On Thursday, Clemson will arrive at Bobby Dodd Stadium after only two days of game week preparation for the Yellow Jackets, who also face Miami in an ESPN feature game seven days later. Miles guessed the Tigers probably would spend at least a week of their preseason practice preparing for the option, because two days wouldn't be enough.
That's because the option devastates a defense in two ways. It forces all 11 men to adhere to their assignments perfectly while at the same time forcing them to play against their instincts by moving laterally instead of attacking. The man assigned to the fullback must hit the fullback on every play. Ditto for the players assigned to the quarterback and to the pitch man. Learning to defend the option properly requires significant practice time and a little ingenuity. When one of Osborne's teams prepared for another option team, his defensive coaches would sometimes practice without a football. That way, defenders learned to hit their assigned man instead of worrying about who had the ball.
The option is based on a simple notion: if an offense can leave one or two defenders unblocked, the quarterback can read the unblocked defenders and choose the best course of action. In a true triple option, the quarterback has three choices.
"I hear the thing about assignment football, but you've got to play assignment football no matter what offense you play," Johnson said. "It gets magnified when you run the option because so many guys are on islands, and it gives your guys a chance to make big plays."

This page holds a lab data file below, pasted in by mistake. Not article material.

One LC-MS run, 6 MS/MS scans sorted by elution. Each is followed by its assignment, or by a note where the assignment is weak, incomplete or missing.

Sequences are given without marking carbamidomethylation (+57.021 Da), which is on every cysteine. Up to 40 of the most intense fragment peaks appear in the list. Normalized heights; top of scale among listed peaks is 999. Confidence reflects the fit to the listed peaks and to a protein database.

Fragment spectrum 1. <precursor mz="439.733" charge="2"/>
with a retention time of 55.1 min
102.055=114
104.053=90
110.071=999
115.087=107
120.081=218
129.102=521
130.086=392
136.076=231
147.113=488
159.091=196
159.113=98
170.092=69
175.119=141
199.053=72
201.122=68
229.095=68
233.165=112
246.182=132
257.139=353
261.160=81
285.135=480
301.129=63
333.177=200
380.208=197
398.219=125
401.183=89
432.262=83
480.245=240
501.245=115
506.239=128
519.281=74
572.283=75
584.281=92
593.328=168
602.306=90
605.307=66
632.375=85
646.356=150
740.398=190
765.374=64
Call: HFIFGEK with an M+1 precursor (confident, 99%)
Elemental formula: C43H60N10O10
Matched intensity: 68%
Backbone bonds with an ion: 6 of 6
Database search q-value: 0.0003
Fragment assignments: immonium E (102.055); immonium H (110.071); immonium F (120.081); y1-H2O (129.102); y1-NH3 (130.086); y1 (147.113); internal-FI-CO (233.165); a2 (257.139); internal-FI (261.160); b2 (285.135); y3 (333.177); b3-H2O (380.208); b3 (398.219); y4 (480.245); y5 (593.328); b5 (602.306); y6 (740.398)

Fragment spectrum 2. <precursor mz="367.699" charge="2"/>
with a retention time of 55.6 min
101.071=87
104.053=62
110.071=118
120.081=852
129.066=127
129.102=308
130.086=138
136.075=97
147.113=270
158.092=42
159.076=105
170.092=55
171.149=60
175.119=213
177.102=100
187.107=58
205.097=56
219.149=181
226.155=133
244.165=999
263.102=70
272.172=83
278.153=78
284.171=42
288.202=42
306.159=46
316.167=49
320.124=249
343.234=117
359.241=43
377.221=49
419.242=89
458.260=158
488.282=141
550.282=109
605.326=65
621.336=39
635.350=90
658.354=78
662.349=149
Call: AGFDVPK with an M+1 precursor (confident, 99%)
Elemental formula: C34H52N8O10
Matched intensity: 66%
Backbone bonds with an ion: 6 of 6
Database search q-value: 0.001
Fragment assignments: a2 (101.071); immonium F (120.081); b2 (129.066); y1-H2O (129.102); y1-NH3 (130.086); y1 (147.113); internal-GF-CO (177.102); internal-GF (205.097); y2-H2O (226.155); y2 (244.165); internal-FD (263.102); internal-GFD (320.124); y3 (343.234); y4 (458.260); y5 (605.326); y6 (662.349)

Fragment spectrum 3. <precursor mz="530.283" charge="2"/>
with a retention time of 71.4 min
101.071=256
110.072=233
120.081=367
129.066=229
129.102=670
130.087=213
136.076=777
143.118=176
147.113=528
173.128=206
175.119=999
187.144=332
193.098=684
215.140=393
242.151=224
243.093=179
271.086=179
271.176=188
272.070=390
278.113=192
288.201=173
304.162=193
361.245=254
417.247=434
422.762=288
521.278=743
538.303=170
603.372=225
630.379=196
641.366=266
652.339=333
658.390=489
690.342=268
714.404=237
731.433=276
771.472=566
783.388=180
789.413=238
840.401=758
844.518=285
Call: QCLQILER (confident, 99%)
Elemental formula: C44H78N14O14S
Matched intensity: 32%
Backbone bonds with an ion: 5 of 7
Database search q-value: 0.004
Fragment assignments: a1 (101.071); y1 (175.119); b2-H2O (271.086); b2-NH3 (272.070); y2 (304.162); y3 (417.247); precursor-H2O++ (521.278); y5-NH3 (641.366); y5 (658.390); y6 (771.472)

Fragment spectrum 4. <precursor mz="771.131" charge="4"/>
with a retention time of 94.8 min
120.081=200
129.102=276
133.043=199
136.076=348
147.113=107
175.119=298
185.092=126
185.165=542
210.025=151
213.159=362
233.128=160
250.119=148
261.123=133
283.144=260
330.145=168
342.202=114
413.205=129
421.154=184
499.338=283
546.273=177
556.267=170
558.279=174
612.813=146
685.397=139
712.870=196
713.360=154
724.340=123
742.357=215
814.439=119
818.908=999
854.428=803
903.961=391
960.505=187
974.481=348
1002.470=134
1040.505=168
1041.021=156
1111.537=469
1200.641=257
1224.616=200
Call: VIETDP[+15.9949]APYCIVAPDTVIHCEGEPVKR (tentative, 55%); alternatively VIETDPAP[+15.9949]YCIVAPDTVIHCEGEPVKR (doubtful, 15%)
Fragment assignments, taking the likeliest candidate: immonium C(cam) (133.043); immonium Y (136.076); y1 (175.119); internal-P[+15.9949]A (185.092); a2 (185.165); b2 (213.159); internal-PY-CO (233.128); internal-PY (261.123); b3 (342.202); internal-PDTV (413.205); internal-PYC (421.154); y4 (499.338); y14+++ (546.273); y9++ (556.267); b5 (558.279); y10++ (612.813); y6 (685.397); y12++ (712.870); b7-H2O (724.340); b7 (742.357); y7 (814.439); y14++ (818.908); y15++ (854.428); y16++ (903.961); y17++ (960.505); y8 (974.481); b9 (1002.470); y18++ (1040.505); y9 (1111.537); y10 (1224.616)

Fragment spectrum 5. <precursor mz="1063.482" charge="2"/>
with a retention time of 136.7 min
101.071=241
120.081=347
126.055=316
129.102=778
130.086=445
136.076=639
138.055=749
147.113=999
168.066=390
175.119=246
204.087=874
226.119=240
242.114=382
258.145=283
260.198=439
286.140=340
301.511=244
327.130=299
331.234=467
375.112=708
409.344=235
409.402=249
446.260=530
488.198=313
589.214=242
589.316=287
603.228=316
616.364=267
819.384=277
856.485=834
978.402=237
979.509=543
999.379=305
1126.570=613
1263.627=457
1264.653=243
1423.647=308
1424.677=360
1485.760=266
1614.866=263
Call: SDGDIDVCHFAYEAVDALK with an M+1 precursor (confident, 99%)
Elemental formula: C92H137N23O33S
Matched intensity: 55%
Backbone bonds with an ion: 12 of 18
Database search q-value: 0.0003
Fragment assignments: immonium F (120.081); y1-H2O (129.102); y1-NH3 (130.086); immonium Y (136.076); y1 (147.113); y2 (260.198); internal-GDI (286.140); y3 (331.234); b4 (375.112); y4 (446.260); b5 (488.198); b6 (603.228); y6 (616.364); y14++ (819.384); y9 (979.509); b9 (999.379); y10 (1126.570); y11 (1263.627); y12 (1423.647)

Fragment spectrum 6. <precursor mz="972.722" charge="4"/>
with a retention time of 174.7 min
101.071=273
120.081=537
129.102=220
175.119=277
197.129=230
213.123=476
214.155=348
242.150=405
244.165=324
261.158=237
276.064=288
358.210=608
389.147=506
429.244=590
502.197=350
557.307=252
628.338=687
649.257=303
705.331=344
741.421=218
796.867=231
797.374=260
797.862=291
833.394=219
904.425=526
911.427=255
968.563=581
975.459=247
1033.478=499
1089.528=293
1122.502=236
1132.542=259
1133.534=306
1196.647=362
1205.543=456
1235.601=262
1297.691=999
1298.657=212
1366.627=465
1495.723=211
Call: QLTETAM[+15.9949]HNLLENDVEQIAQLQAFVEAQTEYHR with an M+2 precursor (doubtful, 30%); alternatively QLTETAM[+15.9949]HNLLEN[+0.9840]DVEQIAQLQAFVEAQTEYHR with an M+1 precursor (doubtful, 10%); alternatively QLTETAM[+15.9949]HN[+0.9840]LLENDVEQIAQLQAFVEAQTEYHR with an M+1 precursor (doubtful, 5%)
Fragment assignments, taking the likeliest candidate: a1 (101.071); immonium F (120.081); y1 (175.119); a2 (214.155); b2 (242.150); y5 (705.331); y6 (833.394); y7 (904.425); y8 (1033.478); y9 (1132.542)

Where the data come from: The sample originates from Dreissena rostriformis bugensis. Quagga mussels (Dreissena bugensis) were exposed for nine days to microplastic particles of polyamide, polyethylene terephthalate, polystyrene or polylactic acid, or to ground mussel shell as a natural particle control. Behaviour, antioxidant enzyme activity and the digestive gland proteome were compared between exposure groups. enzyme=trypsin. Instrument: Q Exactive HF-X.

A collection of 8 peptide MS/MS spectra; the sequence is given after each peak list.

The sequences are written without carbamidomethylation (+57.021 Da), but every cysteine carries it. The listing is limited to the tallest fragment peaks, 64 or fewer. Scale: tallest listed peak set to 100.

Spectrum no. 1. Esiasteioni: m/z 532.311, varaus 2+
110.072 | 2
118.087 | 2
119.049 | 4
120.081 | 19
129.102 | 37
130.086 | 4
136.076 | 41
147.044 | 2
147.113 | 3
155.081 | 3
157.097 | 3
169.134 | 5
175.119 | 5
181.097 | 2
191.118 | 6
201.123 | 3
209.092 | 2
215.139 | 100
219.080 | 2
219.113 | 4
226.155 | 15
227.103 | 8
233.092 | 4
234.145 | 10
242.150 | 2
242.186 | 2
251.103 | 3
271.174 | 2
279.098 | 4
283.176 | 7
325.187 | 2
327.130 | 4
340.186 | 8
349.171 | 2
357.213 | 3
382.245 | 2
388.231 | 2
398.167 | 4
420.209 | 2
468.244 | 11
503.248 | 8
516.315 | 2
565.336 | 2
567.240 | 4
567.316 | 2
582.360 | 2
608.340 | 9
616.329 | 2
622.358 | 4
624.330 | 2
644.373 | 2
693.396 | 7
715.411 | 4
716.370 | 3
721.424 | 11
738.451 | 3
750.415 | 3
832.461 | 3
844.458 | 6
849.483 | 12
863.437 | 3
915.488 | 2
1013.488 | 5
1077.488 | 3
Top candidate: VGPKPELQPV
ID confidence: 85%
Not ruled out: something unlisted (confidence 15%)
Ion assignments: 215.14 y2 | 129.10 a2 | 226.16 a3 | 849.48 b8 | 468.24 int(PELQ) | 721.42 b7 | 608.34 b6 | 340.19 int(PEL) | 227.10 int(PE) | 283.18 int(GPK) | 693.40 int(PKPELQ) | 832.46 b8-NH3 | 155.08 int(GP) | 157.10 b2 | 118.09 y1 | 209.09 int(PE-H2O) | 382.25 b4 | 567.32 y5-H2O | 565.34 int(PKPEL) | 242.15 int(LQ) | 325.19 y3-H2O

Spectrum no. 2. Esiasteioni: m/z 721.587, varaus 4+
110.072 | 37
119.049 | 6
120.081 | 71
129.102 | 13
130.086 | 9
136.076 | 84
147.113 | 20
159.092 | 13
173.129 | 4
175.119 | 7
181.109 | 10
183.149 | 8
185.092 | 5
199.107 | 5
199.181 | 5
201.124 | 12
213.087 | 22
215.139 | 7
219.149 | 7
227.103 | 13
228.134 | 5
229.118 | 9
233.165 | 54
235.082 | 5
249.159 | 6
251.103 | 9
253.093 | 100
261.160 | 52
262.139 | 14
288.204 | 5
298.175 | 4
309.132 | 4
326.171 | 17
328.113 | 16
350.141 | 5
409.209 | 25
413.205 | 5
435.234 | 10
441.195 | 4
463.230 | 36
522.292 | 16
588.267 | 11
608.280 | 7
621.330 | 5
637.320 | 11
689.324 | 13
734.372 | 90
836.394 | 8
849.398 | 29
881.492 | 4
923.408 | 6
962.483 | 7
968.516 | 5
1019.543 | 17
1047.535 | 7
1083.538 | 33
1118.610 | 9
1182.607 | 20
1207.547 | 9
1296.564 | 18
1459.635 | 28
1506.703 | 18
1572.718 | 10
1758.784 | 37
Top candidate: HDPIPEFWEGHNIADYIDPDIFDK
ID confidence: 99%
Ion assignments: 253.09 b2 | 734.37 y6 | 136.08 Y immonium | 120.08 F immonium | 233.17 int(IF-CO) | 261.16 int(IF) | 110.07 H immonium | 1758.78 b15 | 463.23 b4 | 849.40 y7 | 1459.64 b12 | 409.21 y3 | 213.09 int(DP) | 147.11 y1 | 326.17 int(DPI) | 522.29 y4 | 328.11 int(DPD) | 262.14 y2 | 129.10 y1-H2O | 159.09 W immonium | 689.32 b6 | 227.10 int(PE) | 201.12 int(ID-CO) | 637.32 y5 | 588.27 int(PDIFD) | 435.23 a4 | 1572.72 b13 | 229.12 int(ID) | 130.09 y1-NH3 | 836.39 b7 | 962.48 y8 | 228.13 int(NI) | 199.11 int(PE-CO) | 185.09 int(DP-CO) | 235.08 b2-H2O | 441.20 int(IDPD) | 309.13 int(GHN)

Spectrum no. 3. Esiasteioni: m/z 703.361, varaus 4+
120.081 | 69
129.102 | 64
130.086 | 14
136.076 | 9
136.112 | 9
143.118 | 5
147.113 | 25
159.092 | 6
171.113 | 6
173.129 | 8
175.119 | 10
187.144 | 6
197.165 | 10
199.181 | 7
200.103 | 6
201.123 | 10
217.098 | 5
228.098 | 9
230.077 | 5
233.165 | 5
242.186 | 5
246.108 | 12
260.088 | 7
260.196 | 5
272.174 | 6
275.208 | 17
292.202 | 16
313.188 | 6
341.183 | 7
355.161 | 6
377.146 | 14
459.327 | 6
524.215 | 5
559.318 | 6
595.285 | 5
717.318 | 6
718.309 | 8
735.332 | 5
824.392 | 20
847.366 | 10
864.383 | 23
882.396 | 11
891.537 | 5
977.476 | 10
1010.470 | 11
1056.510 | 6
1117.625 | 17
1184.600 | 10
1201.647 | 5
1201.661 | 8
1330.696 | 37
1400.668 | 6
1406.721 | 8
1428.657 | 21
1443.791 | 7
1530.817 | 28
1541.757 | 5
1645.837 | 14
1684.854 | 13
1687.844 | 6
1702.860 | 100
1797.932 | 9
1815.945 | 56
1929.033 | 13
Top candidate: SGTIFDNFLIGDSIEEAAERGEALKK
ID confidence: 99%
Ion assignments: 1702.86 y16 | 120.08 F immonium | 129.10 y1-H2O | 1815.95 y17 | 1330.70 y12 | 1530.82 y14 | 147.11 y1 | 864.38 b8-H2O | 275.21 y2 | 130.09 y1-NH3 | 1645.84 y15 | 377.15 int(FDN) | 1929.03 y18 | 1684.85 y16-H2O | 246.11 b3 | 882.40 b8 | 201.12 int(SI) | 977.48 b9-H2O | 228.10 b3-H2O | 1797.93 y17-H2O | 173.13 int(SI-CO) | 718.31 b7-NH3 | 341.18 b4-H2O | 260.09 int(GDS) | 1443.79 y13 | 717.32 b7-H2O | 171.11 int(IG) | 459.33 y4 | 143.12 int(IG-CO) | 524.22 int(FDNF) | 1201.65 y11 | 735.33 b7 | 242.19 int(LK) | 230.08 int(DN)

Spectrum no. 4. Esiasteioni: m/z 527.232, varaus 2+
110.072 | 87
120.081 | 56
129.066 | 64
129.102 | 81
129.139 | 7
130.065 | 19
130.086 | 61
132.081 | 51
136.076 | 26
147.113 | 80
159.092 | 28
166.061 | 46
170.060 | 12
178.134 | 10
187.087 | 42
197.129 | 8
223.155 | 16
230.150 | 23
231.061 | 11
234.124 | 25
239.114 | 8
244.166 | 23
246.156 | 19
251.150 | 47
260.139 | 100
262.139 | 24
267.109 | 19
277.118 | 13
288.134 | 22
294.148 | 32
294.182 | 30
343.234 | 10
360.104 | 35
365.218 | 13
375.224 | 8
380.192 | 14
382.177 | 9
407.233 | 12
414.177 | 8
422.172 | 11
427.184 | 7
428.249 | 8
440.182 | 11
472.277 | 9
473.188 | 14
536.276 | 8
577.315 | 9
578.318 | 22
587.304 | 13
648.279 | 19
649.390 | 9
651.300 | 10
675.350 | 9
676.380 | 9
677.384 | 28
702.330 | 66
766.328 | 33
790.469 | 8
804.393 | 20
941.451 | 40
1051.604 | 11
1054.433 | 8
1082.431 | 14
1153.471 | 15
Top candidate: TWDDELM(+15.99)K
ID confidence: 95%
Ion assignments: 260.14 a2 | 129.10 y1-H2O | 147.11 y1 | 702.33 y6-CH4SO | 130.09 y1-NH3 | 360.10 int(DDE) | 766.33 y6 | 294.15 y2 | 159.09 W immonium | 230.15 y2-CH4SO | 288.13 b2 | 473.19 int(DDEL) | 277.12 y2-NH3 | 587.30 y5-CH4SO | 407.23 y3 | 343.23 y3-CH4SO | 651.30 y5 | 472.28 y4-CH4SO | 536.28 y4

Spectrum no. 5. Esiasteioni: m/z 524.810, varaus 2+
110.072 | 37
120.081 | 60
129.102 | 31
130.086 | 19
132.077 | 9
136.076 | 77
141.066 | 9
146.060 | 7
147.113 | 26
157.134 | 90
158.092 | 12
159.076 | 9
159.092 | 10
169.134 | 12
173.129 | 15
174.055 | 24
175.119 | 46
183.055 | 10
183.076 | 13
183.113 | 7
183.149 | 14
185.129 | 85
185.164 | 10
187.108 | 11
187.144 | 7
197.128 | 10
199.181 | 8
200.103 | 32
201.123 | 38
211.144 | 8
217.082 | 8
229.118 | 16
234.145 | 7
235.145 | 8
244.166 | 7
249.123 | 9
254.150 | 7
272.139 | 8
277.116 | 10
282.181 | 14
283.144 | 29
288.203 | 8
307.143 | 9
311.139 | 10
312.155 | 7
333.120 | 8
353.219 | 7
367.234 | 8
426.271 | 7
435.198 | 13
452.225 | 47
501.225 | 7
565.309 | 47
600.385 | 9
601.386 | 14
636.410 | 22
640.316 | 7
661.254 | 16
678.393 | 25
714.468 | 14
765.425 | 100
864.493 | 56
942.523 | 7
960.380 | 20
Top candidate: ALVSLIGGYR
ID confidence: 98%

Osborne explained the zone plays popular now -- where linemen block the nearest defender and allow the quarterback or tailback to read the play and find a hole -- are effective to a point, but not as effective as a well-run option. "Most of the zone plays you see now, if you block things perfectly, you may make seven, eight, nine yards," he said. "If somebody misses a tackle, you might go a long way. In option football, if you execute correctly, you've got enough people to block everybody and theoretically score a touchdown on most every option play."
Take, for example, a play the Yellow Jackets ran in their win at Georgia last season that was highlighted on the excellent blog Smart Football.